Nightmare Ending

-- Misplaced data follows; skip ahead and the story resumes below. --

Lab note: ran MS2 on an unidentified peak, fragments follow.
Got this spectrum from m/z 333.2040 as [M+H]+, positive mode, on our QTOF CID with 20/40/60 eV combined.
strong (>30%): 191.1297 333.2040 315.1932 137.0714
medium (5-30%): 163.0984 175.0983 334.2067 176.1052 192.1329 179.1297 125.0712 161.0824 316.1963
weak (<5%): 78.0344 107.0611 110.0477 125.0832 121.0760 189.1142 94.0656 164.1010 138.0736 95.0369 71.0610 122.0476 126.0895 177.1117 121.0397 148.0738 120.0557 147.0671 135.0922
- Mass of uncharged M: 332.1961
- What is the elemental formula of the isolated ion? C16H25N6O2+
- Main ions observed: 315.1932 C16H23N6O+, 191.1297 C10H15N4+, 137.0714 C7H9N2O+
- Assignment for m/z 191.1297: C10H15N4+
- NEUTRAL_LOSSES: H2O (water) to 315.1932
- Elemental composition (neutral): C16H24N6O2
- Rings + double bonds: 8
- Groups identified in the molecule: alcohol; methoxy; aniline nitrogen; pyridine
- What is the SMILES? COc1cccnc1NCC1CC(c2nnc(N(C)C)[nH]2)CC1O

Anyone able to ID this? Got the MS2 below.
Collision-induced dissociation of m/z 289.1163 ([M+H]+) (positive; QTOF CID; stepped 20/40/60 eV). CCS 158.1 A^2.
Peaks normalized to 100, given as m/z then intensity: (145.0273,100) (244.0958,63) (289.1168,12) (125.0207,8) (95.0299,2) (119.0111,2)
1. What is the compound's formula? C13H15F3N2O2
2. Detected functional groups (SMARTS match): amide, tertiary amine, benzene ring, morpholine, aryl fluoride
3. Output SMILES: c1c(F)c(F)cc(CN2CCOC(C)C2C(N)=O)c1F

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An ambient composer with an indie perspective, Matthew Cooper has been recording under the moniker Eluvium since his 2003 debut, Lambent Material. With seventh album Nightmare Ending, Cooper drifts into his tenth year with the project in grand style, presenting a double album and arguably his finest moment. Always meticulous and insular, Eluvium's tuneful drones have often garnered comparisons to Brian Eno's ambient work, and piano-centered compositions like the stoic "Caroling" and ominously atmospheric "Sleeper" certainly back up the reference point. Alternately, the stuttering, rolling looped strings and soft undertones of "Warm" bear more in common with both the slow-motion pacing of William Basinski and a more organic take on Belong's fuzzy ambience than they do Eno's often distant and academic pieces. Cooper's ability to infuse a very human emotional arc into his wordless sheets of sound is a large part of what's made his body of work so captivating. Electronic webs meet with patient piano moments throughout Nightmare Ending, sometimes casting heavy shadows of fear or pain, other times offering relief from that very pain. Crashing waves of distortion play largely into some of the pieces, with the nearly nine-minute-long "Rain Gently" raising the noise floor so high it becomes a peaceful din that organic instruments sit playful on top of rather than drown in. These experiments with orchestrated noise have fantastic results, putting Cooper in a class with soundscape artists like Tim Hecker, Emeralds, and many on the Type Records roster. Final track "Happiness" stands out as an anomaly, with detached tuba tones, deep piano, and plinky guitars cycling through a simple chord progression until Yo La Tengo vocalist Ira Kaplan comes in to sing the massive album's only vocal. The song feels like a definitive (if somewhat unexpected) endpoint to the truly epic collection of tones, turmoil, joys, and hardships spelled out over the course of Nightmare Ending. Much as struggle and relief become implied themes of the album, the closing track sits just outside the narrative, implying the same closure as the postlude of a novel after the final chapter.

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